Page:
Up next is “Damn This!” Someone sounds a little cynical and needs another beer… Speaking of good times, the next track is “Devil In The Kitchen” and if you thought Ashley MacIsaac annihilated this traditional song, you need to hear fellow Canadian, Naoyuki Ochiai’s blistering version. The fiddle playing is so god-damned fast, I partially blame Amadan for global warming. On a serious note, the album ends with “Devolution Now” A much needed rant towards religious oppression. A rant worth mentioning. A rant worth listening to. And an album worth every penny.
The Go Set: A Journey for a Nation
Well its been barely a year since the last album from Melbourne’s hard-working paddy punk-outfit The Go Set, and it was with some excitement indeed that I received “A Journey for a Nation” in the mail. And right from the outset, I was not disappointed – a great cover depicting scenes from a working-class, industrial looking city backdrop with newspaper clippings of strikes and union action – a most appropriate image for a band whose lyrics are always representative of the common man – both today and in the past.
Now where to start…first perhaps a brief note for those unfamiliar with this band. The Go Set are an indie band mixing up the punk genre with a mix of celtic instrumentation (bag pipes, mandolin piano accordion etc.) combined with a political outspoken-ness to match legendary Australian band Midnight Oil.
Singer/songwriter Justin Keenan has delivered in this album another set of clever songs expressing his brilliance as a story-teller commanding vivid imagery and a sense of injustice in the pit of your stomach.
The album is definitely a progression for the band. Lyrically it is probably the strongest and their experimentation on the instrumentation and melody front has increased with every album. Some of the songs on this album could almost be classed as trad-rock rather than trad-punk, but they pull it off with the same sense of urgency and it is a treat for the ears start to finish. The sleeve notes mention that this album was arranged in the studio as part of the recording process, rather than taking life on the stage first and I think you can tell this from the increased complexity of some of the arrangements over perhaps some of the raw energy from the earlier releases – not that there’s any energy lacking in some of these tracks!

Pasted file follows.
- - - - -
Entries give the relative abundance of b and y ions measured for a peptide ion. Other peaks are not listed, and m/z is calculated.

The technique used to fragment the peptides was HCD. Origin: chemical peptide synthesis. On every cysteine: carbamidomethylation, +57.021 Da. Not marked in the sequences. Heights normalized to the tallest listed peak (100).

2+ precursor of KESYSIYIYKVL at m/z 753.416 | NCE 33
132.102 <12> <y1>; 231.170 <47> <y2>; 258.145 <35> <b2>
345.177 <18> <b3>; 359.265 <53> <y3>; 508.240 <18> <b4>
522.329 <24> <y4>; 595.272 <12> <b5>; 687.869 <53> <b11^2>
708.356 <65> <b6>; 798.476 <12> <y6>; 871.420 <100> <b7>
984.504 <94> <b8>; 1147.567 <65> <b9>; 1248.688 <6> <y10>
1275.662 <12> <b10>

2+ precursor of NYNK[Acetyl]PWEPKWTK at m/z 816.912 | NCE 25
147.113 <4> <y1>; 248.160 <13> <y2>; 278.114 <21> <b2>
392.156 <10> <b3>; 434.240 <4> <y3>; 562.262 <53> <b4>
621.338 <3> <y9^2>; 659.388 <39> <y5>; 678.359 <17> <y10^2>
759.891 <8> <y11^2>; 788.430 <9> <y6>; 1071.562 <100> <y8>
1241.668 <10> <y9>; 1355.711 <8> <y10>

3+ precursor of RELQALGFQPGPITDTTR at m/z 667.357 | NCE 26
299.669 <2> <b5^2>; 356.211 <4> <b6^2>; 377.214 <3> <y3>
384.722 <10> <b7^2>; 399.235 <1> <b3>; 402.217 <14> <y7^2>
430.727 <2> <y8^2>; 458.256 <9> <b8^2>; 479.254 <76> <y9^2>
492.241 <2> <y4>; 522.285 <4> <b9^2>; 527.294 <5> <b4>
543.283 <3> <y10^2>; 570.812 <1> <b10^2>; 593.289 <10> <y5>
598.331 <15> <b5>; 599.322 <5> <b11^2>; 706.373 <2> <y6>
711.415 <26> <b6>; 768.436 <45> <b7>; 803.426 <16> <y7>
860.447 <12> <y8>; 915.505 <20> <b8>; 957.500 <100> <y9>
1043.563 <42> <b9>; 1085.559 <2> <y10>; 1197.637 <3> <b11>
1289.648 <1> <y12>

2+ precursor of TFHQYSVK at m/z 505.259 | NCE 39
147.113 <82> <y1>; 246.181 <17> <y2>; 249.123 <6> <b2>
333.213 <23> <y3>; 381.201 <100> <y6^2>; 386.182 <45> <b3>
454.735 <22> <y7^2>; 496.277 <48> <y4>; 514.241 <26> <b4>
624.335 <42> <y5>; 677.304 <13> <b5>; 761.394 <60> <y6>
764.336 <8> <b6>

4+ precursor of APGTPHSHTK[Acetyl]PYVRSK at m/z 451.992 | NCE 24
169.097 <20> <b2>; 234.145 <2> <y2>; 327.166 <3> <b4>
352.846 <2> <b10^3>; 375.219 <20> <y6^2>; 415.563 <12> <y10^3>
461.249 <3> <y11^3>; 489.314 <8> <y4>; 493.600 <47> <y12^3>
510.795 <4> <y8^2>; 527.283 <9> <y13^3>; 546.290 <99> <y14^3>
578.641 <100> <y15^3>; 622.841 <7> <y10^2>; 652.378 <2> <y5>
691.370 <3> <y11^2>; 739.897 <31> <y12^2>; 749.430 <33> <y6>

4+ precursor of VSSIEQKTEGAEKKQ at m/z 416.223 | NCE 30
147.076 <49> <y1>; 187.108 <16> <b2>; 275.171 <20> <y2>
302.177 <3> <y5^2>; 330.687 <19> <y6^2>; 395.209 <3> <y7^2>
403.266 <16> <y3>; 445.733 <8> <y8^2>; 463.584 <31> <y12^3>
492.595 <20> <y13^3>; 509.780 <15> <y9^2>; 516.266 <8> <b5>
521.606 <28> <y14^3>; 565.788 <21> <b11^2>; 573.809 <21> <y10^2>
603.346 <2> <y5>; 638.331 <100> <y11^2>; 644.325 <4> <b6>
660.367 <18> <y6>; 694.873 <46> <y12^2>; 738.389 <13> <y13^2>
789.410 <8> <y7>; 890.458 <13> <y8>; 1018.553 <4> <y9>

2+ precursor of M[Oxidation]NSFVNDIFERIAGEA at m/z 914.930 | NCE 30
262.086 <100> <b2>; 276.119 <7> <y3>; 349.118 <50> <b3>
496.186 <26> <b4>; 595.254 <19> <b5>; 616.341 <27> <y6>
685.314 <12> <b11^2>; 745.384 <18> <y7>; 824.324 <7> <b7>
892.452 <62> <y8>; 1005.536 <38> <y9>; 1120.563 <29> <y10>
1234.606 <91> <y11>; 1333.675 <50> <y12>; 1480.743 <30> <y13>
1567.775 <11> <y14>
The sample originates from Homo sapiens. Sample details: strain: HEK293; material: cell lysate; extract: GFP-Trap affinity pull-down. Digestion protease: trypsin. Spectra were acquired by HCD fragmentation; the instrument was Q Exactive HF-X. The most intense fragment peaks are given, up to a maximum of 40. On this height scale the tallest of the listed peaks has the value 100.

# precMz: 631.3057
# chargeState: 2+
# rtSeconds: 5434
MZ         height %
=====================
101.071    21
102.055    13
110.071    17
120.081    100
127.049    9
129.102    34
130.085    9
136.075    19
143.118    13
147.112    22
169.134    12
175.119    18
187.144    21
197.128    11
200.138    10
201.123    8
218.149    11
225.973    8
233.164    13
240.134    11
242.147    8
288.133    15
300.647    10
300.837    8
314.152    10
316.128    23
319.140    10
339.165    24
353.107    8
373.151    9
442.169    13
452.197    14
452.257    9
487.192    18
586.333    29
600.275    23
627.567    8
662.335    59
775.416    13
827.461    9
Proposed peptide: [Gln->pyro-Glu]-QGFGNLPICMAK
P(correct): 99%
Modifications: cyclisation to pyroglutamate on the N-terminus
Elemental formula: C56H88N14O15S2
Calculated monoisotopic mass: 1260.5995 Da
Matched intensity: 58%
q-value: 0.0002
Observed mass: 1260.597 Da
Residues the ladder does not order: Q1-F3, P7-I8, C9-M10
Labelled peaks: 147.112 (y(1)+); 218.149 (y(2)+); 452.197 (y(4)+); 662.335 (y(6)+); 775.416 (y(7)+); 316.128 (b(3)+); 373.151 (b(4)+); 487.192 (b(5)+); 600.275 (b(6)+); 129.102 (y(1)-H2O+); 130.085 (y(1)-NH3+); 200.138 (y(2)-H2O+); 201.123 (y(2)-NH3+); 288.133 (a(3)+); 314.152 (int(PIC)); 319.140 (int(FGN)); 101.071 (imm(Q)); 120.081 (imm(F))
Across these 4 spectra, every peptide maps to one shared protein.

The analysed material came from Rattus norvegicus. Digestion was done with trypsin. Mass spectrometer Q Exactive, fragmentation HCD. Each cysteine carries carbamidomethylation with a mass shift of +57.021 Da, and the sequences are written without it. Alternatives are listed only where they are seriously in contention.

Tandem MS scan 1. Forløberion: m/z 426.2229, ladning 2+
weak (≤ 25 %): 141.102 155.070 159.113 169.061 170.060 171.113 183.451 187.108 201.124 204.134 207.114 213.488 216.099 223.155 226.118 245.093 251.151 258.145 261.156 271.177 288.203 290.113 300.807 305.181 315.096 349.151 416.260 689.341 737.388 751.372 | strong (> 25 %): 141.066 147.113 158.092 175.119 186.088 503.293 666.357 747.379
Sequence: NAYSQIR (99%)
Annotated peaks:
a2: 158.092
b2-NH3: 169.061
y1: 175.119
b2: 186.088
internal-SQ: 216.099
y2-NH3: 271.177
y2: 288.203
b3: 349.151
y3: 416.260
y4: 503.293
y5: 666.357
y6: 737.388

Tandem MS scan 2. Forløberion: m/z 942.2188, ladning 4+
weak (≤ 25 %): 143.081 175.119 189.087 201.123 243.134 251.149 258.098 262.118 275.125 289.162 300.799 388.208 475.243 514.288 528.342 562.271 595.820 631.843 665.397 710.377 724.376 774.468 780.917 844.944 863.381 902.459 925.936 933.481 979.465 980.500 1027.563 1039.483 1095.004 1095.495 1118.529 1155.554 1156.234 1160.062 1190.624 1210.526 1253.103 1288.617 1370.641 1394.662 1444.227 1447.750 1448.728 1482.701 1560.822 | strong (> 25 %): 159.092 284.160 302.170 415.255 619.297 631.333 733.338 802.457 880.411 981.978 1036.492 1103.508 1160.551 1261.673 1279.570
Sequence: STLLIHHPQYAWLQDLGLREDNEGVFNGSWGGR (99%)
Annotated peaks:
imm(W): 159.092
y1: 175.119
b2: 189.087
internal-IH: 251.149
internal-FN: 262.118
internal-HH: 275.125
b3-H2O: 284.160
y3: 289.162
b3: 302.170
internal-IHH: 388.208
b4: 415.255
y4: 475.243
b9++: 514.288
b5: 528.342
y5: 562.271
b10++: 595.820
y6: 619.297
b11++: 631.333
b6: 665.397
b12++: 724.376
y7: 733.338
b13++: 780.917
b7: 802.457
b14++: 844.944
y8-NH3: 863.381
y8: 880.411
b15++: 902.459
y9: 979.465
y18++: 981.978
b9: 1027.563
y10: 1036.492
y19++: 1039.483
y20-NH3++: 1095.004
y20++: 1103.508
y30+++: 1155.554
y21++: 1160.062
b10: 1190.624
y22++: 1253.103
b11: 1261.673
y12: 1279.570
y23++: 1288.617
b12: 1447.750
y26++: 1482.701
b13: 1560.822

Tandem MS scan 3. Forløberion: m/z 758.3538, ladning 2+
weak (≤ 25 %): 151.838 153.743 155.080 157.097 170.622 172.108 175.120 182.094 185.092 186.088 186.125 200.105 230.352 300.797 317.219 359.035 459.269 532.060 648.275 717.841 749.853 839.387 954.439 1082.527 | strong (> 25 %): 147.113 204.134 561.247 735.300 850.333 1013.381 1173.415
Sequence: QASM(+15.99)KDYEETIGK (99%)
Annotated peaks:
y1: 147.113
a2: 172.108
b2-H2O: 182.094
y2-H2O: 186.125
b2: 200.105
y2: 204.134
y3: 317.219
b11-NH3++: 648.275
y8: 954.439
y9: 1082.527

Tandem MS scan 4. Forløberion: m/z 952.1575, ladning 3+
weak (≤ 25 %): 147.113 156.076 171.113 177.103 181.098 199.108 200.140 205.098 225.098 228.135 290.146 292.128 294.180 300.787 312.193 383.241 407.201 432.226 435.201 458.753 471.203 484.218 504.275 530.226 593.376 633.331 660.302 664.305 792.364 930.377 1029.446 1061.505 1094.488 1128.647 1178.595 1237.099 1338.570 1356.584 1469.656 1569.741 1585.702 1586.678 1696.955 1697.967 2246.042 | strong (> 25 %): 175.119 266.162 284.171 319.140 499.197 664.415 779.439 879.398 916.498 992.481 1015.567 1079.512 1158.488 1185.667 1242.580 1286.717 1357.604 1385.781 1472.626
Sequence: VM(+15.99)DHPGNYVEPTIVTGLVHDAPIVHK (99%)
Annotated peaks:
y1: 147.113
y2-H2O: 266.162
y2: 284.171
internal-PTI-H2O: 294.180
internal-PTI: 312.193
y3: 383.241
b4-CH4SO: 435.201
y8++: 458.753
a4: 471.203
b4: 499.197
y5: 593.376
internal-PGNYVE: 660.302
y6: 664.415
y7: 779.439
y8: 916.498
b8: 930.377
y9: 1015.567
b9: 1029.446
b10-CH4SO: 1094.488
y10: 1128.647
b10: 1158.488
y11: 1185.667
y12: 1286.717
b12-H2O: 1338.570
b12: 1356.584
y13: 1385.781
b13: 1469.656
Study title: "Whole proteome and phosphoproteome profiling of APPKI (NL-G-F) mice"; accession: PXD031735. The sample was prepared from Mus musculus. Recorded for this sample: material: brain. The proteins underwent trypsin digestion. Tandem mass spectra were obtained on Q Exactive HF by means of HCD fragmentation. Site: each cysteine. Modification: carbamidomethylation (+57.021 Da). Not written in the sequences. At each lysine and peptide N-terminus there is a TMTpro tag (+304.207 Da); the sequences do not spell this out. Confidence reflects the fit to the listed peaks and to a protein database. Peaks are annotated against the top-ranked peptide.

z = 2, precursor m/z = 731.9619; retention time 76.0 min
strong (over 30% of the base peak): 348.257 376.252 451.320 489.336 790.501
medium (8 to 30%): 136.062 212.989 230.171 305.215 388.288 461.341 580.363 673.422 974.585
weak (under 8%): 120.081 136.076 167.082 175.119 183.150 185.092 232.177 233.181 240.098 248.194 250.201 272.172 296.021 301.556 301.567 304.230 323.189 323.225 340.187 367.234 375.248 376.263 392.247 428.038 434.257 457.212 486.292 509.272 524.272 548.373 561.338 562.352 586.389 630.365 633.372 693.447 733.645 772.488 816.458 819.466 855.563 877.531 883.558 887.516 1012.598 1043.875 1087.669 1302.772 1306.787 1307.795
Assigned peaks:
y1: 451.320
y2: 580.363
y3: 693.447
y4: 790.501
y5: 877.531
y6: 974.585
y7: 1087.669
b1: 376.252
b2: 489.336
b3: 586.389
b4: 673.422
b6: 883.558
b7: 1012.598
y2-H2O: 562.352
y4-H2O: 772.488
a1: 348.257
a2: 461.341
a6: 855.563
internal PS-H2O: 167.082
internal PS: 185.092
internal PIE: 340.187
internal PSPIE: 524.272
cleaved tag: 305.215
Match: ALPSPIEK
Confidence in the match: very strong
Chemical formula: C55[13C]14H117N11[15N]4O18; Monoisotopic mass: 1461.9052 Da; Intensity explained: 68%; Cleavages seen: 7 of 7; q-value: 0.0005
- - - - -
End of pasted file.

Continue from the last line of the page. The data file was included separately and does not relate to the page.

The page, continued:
The album kicks off with “Fortune and Gold”, a tale of mutiny and murder with pipes and a clever little mandolin counter-melody.
This is followed up with the happy-feeling “The Rising Tide” with very catchy use of piano accordion & violin.
“The New Minority” has great imagery combined with a serious social commentary – a sweet melody with some female vocals that took a bit of getting used to for me – my first introduction to the sounds of the fairer sex on a Go Set album!!!
Next comes “Swings and Roundabouts” – a good ol’ rocking tune – traditional Go Set – can’t go wrong!
And followed up by “Bakery Hill”, possibly my favourite tune off the album after only a few listens – this is truly The Go Set at their best, a bagpipe-driven anthem with some great guitar riffs too.
“Sheppards Town” comes in next, The Go Set really do bring small-town working-class living to life in their songs. This is a great mix of the The Go Set’s traditional sound with some new instrumentation.
“Catching the Sun” follows – a mid-tempo, pretty song – poignant lyrics about life in the slow lane.
“Oceans of Blue” comes in next which is another possible favourite – great imagery, a very clever little guitar riff and overall, just brilliant arrangement.
“A Story to Tell” is a ballad, again conjuring up great imagery mixing up family life with the impossible rock n roll dream of an indie band …
“Welcome to the World” launches us straight back into full on Go Set again- excellent stuff, another political anti-war/environmentalist gem.
Next The Go Set lads perform a cover of Billy Bragg’s “Waiting For The Great Leap Forwards” – a very appropriate song for this band, recognising Bragg’s influence over their style: Mixing pop and politics…and it works well with McHaggis’ pipes and the overall rocking feel.
The album closes out with “Journey of a Thousand Miles” – an epic track at 7 minutes long. First thing that struck me with it was the enlightened rhythm section – just spot on. A very beautiful accordion melody, a few more female vocals and another legendary set of story-telling lyrics from Keenan.
The Go Set have delivered another quality album and yet it isn’t more of the same either…something for new and old fans alike. I can’t wait to see how this all pans out in a live show as they take this album on the road with all the enthusiasm only The Go Set can muster…great work lads!!! I strongly recommend this album, and if you ever get the chance, make sure you get to a live show!
The Killigans: One Step Ahead of Hell